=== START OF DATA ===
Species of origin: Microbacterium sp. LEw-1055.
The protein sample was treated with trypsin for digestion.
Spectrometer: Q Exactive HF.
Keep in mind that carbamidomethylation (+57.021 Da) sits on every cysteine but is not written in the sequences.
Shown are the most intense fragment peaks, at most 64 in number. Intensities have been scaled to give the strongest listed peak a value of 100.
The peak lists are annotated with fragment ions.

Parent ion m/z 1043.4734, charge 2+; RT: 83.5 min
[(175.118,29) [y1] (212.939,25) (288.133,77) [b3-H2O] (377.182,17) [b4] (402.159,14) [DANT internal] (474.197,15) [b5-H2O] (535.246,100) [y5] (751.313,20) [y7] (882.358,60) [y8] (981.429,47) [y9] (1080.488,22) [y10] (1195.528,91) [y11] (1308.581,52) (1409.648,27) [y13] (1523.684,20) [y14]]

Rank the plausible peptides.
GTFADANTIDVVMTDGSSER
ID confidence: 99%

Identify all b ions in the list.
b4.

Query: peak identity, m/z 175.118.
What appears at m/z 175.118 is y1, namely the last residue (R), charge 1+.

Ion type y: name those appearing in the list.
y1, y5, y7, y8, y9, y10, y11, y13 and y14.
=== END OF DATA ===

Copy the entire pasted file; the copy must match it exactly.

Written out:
Species of origin: Microbacterium sp. LEw-1055.
The protein sample was treated with trypsin for digestion.
Spectrometer: Q Exactive HF.
Keep in mind that carbamidomethylation (+57.021 Da) sits on every cysteine but is not written in the sequences.
Shown are the most intense fragment peaks, at most 64 in number. Intensities have been scaled to give the strongest listed peak a value of 100.
The peak lists are annotated with fragment ions.

Parent ion m/z 1043.4734, charge 2+; RT: 83.5 min
[(175.118,29) [y1] (212.939,25) (288.133,77) [b3-H2O] (377.182,17) [b4] (402.159,14) [DANT internal] (474.197,15) [b5-H2O] (535.246,100) [y5] (751.313,20) [y7] (882.358,60) [y8] (981.429,47) [y9] (1080.488,22) [y10] (1195.528,91) [y11] (1308.581,52) (1409.648,27) [y13] (1523.684,20) [y14]]

Rank the plausible peptides.
GTFADANTIDVVMTDGSSER
ID confidence: 99%

Identify all b ions in the list.
b4.

Query: peak identity, m/z 175.118.
What appears at m/z 175.118 is y1, namely the last residue (R), charge 1+.

Ion type y: name those appearing in the list.
y1, y5, y7, y8, y9, y10, y11, y13 and y14.